When it comes to the characters of this story, I was in a bit of a tailspin for most of the book.
Gary is our protagonist and main character; the one that we follow throughout the entire story. He begins all light and fluffy – the innocent idealist who believes in love and the soul and goodness. He's a kind, gentle person who has never been loved so is a little more naïve than others his age. Which is what gets him into trouble, because he's flattered by Liam's wish to make a hologram of him and sits for the artist. However, it's really Henrietta's dark view on life that changes him the most. One conversation with her and his innocent naïvety are not only challenged but somehow twisted. Combined with the physical display of his perfect, he allows her words to go to his head, makes a deal he doesn't believe in and heads on a downward spiral that never ends.
Liam is the one that starts it all. He's the one who sees the shining beauty in Gary and wants to mark that perfection for all time in a hologram. However, despite being as much of an idealist as Gary, he's also a realist in many ways. Liam believes in love and the soul, spirit and God, but he's also aware of the darker side of the world, making art from misery and holograms of serial killers. For me, Liam is the balance and the only saviour Gary ever had.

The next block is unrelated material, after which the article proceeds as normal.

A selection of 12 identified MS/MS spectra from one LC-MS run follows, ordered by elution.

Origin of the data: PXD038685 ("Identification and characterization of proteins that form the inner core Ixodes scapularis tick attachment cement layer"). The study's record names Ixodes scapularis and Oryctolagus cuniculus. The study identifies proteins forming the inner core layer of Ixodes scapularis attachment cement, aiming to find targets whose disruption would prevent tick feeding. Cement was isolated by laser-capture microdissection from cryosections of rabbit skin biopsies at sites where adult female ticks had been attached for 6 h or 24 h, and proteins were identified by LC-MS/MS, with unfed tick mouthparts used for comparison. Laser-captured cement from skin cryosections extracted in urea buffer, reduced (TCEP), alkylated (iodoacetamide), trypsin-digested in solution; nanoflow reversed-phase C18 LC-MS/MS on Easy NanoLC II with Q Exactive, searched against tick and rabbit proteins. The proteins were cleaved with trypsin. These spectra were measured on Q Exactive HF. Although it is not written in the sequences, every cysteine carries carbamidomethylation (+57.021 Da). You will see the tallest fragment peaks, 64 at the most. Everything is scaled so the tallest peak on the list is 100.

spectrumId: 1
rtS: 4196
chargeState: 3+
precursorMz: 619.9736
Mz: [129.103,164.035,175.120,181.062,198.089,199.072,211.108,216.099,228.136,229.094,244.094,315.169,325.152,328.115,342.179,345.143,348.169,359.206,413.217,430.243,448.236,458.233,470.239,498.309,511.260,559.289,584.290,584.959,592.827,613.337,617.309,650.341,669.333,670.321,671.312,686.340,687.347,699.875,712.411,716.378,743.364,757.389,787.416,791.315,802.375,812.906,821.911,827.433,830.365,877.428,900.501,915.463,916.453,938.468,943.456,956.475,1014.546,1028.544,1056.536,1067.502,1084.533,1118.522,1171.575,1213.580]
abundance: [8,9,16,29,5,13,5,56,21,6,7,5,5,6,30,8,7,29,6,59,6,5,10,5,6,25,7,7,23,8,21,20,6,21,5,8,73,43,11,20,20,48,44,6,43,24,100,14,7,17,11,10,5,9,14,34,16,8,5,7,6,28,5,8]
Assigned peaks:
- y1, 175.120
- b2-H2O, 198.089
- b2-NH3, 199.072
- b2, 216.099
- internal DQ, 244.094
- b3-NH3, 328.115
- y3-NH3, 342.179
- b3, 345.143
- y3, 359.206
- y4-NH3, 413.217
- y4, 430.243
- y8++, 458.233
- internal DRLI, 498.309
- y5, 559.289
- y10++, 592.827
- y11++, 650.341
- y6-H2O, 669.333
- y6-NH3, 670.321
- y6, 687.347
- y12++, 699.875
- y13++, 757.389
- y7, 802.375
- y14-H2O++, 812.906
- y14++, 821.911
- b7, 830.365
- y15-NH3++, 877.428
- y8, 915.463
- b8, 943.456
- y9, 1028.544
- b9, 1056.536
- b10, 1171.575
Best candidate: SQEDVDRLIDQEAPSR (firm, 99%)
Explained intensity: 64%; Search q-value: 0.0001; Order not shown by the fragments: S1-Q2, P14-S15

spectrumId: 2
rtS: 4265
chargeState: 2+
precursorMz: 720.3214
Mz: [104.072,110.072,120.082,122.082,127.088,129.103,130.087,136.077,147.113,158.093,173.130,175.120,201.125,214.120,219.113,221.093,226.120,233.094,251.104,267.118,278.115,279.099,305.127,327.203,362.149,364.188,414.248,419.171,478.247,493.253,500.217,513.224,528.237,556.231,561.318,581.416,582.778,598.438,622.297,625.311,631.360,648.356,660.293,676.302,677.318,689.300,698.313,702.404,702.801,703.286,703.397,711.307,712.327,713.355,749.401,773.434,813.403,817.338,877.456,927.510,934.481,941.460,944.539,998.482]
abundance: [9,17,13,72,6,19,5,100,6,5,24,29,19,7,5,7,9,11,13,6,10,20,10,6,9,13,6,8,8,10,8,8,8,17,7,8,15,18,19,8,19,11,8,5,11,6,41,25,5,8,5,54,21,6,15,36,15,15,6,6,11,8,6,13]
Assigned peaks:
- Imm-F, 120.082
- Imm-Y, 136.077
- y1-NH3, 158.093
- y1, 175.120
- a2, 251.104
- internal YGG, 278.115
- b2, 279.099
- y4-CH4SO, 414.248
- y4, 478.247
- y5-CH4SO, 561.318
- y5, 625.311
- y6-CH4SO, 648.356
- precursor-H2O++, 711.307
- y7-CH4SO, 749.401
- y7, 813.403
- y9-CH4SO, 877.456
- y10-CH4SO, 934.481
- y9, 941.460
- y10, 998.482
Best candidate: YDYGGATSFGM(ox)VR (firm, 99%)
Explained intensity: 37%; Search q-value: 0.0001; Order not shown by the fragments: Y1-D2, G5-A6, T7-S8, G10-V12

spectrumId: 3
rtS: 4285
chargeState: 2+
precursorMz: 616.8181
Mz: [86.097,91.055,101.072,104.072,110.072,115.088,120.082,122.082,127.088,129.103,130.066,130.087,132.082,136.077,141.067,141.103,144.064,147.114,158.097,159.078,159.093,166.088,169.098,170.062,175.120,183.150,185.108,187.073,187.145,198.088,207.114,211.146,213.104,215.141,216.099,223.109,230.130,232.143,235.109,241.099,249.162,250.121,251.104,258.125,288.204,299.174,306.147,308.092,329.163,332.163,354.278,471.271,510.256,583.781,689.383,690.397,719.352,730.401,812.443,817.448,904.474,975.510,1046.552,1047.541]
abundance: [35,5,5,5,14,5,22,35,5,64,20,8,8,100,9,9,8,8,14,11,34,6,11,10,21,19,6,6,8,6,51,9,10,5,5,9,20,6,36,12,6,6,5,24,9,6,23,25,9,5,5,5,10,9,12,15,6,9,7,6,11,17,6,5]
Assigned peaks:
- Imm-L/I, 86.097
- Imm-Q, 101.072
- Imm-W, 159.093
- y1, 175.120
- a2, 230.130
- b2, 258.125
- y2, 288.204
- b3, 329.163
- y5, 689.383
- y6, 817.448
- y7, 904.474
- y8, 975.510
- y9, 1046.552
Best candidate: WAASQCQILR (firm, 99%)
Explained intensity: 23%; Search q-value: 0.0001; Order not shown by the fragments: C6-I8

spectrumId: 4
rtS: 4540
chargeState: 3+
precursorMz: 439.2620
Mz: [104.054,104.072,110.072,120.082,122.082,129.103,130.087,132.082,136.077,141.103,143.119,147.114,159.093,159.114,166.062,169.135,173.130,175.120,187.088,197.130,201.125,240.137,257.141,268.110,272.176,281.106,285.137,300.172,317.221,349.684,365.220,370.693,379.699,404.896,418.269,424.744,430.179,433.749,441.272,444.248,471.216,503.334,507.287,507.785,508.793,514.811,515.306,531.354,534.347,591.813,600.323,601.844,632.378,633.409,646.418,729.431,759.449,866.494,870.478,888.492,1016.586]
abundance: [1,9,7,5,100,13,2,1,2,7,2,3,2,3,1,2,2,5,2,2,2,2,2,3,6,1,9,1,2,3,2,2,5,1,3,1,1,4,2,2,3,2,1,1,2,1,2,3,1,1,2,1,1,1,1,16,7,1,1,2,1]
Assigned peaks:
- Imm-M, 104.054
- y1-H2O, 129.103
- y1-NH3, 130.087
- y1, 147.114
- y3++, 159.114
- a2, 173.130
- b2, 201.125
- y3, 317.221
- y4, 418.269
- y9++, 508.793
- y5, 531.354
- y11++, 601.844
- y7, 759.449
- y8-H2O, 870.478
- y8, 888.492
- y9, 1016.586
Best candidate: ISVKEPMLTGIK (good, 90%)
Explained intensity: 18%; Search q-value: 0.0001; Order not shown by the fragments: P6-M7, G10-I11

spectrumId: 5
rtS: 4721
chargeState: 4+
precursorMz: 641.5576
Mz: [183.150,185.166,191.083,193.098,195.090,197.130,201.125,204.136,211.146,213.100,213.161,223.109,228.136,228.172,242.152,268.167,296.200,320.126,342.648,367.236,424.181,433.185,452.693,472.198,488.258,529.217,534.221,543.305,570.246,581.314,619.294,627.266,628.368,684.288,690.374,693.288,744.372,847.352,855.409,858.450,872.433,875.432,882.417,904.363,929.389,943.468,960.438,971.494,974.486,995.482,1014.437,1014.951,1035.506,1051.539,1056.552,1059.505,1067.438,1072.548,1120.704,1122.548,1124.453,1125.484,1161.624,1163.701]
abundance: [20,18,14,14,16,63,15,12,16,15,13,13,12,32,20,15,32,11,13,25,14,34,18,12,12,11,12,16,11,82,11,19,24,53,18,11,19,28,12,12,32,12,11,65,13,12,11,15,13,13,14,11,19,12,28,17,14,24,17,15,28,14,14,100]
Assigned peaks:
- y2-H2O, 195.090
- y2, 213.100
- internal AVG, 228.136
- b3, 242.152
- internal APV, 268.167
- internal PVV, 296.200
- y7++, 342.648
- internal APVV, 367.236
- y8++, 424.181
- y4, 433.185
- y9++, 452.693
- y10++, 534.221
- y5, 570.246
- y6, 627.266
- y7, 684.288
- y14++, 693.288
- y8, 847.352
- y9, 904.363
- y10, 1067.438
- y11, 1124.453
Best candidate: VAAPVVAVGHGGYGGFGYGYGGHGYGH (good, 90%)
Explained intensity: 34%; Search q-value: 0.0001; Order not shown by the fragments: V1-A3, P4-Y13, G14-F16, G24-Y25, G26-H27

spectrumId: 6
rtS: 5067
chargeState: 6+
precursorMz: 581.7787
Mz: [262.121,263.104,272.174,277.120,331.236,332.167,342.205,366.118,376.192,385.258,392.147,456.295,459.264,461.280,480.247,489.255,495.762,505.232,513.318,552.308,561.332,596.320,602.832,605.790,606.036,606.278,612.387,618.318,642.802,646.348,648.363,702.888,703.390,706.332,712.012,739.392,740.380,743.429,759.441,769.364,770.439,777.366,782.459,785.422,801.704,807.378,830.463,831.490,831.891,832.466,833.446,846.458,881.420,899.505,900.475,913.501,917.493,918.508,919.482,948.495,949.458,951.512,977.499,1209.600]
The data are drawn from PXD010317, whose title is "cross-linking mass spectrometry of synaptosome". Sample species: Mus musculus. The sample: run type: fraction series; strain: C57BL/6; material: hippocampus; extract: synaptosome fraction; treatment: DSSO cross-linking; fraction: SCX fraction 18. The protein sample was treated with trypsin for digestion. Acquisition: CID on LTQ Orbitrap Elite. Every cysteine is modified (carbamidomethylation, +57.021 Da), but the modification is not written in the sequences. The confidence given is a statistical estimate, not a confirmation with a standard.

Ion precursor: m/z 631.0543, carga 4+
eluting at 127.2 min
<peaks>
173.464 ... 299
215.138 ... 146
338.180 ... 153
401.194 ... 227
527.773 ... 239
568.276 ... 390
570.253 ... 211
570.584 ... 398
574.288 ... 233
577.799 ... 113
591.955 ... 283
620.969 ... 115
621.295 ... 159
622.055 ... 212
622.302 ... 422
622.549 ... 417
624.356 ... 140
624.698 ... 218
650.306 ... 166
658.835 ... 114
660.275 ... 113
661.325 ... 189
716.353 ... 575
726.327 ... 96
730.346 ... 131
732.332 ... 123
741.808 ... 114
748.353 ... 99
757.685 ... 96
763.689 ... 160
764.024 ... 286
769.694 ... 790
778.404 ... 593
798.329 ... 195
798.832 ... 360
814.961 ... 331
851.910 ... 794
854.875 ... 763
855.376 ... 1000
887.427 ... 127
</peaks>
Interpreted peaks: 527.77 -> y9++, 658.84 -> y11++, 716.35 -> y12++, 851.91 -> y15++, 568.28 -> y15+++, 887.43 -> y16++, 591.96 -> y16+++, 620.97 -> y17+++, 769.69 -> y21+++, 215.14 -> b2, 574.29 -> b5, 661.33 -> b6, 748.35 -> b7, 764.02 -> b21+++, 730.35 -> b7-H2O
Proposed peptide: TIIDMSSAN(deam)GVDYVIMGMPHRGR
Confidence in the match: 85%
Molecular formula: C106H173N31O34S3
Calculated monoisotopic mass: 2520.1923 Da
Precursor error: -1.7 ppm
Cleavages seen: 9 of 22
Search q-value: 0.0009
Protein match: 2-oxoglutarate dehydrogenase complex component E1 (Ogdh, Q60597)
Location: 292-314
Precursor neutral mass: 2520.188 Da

Henrietta is the bane of my – and Gary's – existence. To be quite honest, I never liked her. Not a little. Right from the start, her brash, abrasive attitude and remarks made my teeth itch. I actually noted the following on Henrietta and feel that there's little that needs to be added after that:
When Gary first entered the story, he was this adorable fluff-ball of innocence and morality that was exactly what Liam needed to pick him up and pull him out of his overworked life. Liam was a little bit stuffy, but was also the only one who ever had his head screwed on straight and made sense. He's the only one who ever came across as a fully-formed human being with compassion, realistic expectations and desires and a hard working attitude. Compared to the narcissistic and vapid Henrietta, Liam was the normal one of the three. That never changed for me, except to like him more. As Gary grew in the wake of the curse and became more like Henrietta, more angry and violent and uncaring, the part of me which had loved him began to pity him. Not because he was hard-done-by, but because his life could have been so different if he hadn't allowed Henrietta's bad influence and vanity make him question everything his life had ever been built on. If Liam had been allowed to mount an intervention before the Zoe incident, his life would have been so different. Instead, Henrietta got her claws into him and nothing was ever the same for him again.